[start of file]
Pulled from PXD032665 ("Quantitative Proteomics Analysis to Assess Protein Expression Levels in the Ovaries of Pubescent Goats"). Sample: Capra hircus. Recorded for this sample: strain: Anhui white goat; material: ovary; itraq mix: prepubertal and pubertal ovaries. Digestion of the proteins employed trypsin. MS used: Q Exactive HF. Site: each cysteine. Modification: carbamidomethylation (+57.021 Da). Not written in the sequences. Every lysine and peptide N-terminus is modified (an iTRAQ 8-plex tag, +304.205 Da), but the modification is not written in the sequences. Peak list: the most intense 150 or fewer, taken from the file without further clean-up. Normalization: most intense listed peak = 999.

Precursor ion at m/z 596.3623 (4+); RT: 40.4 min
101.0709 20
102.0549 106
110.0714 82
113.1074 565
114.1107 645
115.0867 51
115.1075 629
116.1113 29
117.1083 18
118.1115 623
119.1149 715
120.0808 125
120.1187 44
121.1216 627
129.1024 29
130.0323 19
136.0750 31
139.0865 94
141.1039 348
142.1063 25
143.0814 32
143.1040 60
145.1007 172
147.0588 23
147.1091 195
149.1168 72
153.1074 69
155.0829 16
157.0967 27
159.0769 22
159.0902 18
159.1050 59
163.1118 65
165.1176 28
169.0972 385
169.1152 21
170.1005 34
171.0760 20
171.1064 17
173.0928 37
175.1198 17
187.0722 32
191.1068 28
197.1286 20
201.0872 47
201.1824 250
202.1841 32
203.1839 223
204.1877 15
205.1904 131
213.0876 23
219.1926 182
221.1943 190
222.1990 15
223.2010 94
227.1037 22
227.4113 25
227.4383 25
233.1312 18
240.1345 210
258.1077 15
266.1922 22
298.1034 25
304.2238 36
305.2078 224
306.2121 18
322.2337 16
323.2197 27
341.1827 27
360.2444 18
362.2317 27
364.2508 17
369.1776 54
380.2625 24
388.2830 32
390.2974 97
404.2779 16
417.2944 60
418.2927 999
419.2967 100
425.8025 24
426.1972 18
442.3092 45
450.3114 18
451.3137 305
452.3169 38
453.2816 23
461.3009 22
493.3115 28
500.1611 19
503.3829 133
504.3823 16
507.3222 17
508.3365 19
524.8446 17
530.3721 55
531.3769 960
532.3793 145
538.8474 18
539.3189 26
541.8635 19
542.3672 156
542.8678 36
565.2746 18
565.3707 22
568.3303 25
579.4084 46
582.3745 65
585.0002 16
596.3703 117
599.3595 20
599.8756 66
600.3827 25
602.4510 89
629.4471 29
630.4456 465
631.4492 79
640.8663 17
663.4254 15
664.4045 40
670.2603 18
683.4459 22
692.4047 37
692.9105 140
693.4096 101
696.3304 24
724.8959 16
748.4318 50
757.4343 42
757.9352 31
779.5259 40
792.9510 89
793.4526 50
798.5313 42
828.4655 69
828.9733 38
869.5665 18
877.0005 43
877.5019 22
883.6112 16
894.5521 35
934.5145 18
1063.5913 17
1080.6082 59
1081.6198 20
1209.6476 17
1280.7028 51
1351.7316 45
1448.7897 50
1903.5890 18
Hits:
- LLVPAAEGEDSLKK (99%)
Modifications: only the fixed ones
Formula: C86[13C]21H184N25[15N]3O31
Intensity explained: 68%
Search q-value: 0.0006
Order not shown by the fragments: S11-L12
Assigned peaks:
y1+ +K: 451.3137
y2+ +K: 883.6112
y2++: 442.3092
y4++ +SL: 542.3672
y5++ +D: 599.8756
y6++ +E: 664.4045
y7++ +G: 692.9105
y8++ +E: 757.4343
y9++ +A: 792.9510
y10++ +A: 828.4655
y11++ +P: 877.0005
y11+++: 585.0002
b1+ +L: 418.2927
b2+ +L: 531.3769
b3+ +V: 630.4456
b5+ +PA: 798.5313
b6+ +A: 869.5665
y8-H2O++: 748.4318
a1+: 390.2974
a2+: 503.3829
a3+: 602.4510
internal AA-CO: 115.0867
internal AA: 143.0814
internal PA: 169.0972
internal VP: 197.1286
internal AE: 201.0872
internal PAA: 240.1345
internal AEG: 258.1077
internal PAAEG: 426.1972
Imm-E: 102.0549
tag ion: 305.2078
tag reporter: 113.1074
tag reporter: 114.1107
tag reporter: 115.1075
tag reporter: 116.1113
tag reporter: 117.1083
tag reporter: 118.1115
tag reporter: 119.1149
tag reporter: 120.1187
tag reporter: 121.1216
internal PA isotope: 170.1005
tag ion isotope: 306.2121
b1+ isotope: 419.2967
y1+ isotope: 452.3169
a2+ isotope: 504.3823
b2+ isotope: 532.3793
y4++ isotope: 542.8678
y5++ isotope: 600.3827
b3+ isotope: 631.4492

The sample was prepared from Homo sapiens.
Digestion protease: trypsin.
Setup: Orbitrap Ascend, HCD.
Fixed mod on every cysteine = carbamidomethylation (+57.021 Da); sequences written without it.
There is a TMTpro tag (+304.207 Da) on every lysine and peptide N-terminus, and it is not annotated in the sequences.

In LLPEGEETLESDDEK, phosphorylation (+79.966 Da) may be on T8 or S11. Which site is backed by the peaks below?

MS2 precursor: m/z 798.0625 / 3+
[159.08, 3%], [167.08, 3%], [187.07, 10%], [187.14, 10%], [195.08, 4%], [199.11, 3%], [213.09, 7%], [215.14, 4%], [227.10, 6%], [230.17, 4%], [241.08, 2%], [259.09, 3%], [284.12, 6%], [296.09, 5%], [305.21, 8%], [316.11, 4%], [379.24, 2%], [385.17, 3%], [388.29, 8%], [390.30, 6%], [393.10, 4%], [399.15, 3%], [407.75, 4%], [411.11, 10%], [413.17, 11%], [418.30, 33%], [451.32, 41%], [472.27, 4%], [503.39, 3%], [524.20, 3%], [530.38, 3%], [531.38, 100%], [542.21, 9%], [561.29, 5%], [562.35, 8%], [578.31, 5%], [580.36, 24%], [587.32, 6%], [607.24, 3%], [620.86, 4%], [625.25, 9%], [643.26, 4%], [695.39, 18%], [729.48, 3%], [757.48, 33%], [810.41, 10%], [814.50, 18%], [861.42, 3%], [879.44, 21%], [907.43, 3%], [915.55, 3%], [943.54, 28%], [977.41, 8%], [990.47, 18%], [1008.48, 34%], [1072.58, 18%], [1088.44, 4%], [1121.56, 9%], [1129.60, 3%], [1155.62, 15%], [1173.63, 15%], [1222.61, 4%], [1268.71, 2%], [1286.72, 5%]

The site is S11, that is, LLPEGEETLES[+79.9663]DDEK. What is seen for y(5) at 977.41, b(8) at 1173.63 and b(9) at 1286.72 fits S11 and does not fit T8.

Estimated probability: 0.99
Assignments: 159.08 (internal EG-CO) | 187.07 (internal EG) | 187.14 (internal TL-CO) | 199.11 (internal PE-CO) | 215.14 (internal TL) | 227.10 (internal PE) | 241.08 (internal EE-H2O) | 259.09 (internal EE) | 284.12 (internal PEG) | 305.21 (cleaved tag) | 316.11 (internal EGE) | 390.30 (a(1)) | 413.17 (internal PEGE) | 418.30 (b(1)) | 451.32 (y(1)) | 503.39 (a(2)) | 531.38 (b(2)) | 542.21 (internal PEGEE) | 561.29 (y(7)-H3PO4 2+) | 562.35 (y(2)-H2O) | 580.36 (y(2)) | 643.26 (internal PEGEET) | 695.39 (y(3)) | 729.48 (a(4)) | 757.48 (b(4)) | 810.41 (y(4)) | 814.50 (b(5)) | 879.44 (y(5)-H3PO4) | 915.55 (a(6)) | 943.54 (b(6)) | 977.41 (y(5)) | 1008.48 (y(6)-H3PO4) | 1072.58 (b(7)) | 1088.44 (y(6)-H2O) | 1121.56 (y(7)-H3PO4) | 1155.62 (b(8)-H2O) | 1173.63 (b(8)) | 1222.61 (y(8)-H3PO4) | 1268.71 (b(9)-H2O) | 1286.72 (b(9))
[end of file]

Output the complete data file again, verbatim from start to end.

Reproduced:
Pulled from PXD032665 ("Quantitative Proteomics Analysis to Assess Protein Expression Levels in the Ovaries of Pubescent Goats"). Sample: Capra hircus. Recorded for this sample: strain: Anhui white goat; material: ovary; itraq mix: prepubertal and pubertal ovaries. Digestion of the proteins employed trypsin. MS used: Q Exactive HF. Site: each cysteine. Modification: carbamidomethylation (+57.021 Da). Not written in the sequences. Every lysine and peptide N-terminus is modified (an iTRAQ 8-plex tag, +304.205 Da), but the modification is not written in the sequences. Peak list: the most intense 150 or fewer, taken from the file without further clean-up. Normalization: most intense listed peak = 999.

Precursor ion at m/z 596.3623 (4+); RT: 40.4 min
101.0709 20
102.0549 106
110.0714 82
113.1074 565
114.1107 645
115.0867 51
115.1075 629
116.1113 29
117.1083 18
118.1115 623
119.1149 715
120.0808 125
120.1187 44
121.1216 627
129.1024 29
130.0323 19
136.0750 31
139.0865 94
141.1039 348
142.1063 25
143.0814 32
143.1040 60
145.1007 172
147.0588 23
147.1091 195
149.1168 72
153.1074 69
155.0829 16
157.0967 27
159.0769 22
159.0902 18
159.1050 59
163.1118 65
165.1176 28
169.0972 385
169.1152 21
170.1005 34
171.0760 20
171.1064 17
173.0928 37
175.1198 17
187.0722 32
191.1068 28
197.1286 20
201.0872 47
201.1824 250
202.1841 32
203.1839 223
204.1877 15
205.1904 131
213.0876 23
219.1926 182
221.1943 190
222.1990 15
223.2010 94
227.1037 22
227.4113 25
227.4383 25
233.1312 18
240.1345 210
258.1077 15
266.1922 22
298.1034 25
304.2238 36
305.2078 224
306.2121 18
322.2337 16
323.2197 27
341.1827 27
360.2444 18
362.2317 27
364.2508 17
369.1776 54
380.2625 24
388.2830 32
390.2974 97
404.2779 16
417.2944 60
418.2927 999
419.2967 100
425.8025 24
426.1972 18
442.3092 45
450.3114 18
451.3137 305
452.3169 38
453.2816 23
461.3009 22
493.3115 28
500.1611 19
503.3829 133
504.3823 16
507.3222 17
508.3365 19
524.8446 17
530.3721 55
531.3769 960
532.3793 145
538.8474 18
539.3189 26
541.8635 19
542.3672 156
542.8678 36
565.2746 18
565.3707 22
568.3303 25
579.4084 46
582.3745 65
585.0002 16
596.3703 117
599.3595 20
599.8756 66
600.3827 25
602.4510 89
629.4471 29
630.4456 465
631.4492 79
640.8663 17
663.4254 15
664.4045 40
670.2603 18
683.4459 22
692.4047 37
692.9105 140
693.4096 101
696.3304 24
724.8959 16
748.4318 50
757.4343 42
757.9352 31
779.5259 40
792.9510 89
793.4526 50
798.5313 42
828.4655 69
828.9733 38
869.5665 18
877.0005 43
877.5019 22
883.6112 16
894.5521 35
934.5145 18
1063.5913 17
1080.6082 59
1081.6198 20
1209.6476 17
1280.7028 51
1351.7316 45
1448.7897 50
1903.5890 18
Hits:
- LLVPAAEGEDSLKK (99%)
Modifications: only the fixed ones
Formula: C86[13C]21H184N25[15N]3O31
Intensity explained: 68%
Search q-value: 0.0006
Order not shown by the fragments: S11-L12
Assigned peaks:
y1+ +K: 451.3137
y2+ +K: 883.6112
y2++: 442.3092
y4++ +SL: 542.3672
y5++ +D: 599.8756
y6++ +E: 664.4045
y7++ +G: 692.9105
y8++ +E: 757.4343
y9++ +A: 792.9510
y10++ +A: 828.4655
y11++ +P: 877.0005
y11+++: 585.0002
b1+ +L: 418.2927
b2+ +L: 531.3769
b3+ +V: 630.4456
b5+ +PA: 798.5313
b6+ +A: 869.5665
y8-H2O++: 748.4318
a1+: 390.2974
a2+: 503.3829
a3+: 602.4510
internal AA-CO: 115.0867
internal AA: 143.0814
internal PA: 169.0972
internal VP: 197.1286
internal AE: 201.0872
internal PAA: 240.1345
internal AEG: 258.1077
internal PAAEG: 426.1972
Imm-E: 102.0549
tag ion: 305.2078
tag reporter: 113.1074
tag reporter: 114.1107
tag reporter: 115.1075
tag reporter: 116.1113
tag reporter: 117.1083
tag reporter: 118.1115
tag reporter: 119.1149
tag reporter: 120.1187
tag reporter: 121.1216
internal PA isotope: 170.1005
tag ion isotope: 306.2121
b1+ isotope: 419.2967
y1+ isotope: 452.3169
a2+ isotope: 504.3823
b2+ isotope: 532.3793
y4++ isotope: 542.8678
y5++ isotope: 600.3827
b3+ isotope: 631.4492

The sample was prepared from Homo sapiens.
Digestion protease: trypsin.
Setup: Orbitrap Ascend, HCD.
Fixed mod on every cysteine = carbamidomethylation (+57.021 Da); sequences written without it.
There is a TMTpro tag (+304.207 Da) on every lysine and peptide N-terminus, and it is not annotated in the sequences.

In LLPEGEETLESDDEK, phosphorylation (+79.966 Da) may be on T8 or S11. Which site is backed by the peaks below?

MS2 precursor: m/z 798.0625 / 3+
[159.08, 3%], [167.08, 3%], [187.07, 10%], [187.14, 10%], [195.08, 4%], [199.11, 3%], [213.09, 7%], [215.14, 4%], [227.10, 6%], [230.17, 4%], [241.08, 2%], [259.09, 3%], [284.12, 6%], [296.09, 5%], [305.21, 8%], [316.11, 4%], [379.24, 2%], [385.17, 3%], [388.29, 8%], [390.30, 6%], [393.10, 4%], [399.15, 3%], [407.75, 4%], [411.11, 10%], [413.17, 11%], [418.30, 33%], [451.32, 41%], [472.27, 4%], [503.39, 3%], [524.20, 3%], [530.38, 3%], [531.38, 100%], [542.21, 9%], [561.29, 5%], [562.35, 8%], [578.31, 5%], [580.36, 24%], [587.32, 6%], [607.24, 3%], [620.86, 4%], [625.25, 9%], [643.26, 4%], [695.39, 18%], [729.48, 3%], [757.48, 33%], [810.41, 10%], [814.50, 18%], [861.42, 3%], [879.44, 21%], [907.43, 3%], [915.55, 3%], [943.54, 28%], [977.41, 8%], [990.47, 18%], [1008.48, 34%], [1072.58, 18%], [1088.44, 4%], [1121.56, 9%], [1129.60, 3%], [1155.62, 15%], [1173.63, 15%], [1222.61, 4%], [1268.71, 2%], [1286.72, 5%]

The site is S11, that is, LLPEGEETLES[+79.9663]DDEK. What is seen for y(5) at 977.41, b(8) at 1173.63 and b(9) at 1286.72 fits S11 and does not fit T8.

Estimated probability: 0.99
Assignments: 159.08 (internal EG-CO) | 187.07 (internal EG) | 187.14 (internal TL-CO) | 199.11 (internal PE-CO) | 215.14 (internal TL) | 227.10 (internal PE) | 241.08 (internal EE-H2O) | 259.09 (internal EE) | 284.12 (internal PEG) | 305.21 (cleaved tag) | 316.11 (internal EGE) | 390.30 (a(1)) | 413.17 (internal PEGE) | 418.30 (b(1)) | 451.32 (y(1)) | 503.39 (a(2)) | 531.38 (b(2)) | 542.21 (internal PEGEE) | 561.29 (y(7)-H3PO4 2+) | 562.35 (y(2)-H2O) | 580.36 (y(2)) | 643.26 (internal PEGEET) | 695.39 (y(3)) | 729.48 (a(4)) | 757.48 (b(4)) | 810.41 (y(4)) | 814.50 (b(5)) | 879.44 (y(5)-H3PO4) | 915.55 (a(6)) | 943.54 (b(6)) | 977.41 (y(5)) | 1008.48 (y(6)-H3PO4) | 1072.58 (b(7)) | 1088.44 (y(6)-H2O) | 1121.56 (y(7)-H3PO4) | 1155.62 (b(8)-H2O) | 1173.63 (b(8)) | 1222.61 (y(8)-H3PO4) | 1268.71 (b(9)-H2O) | 1286.72 (b(9))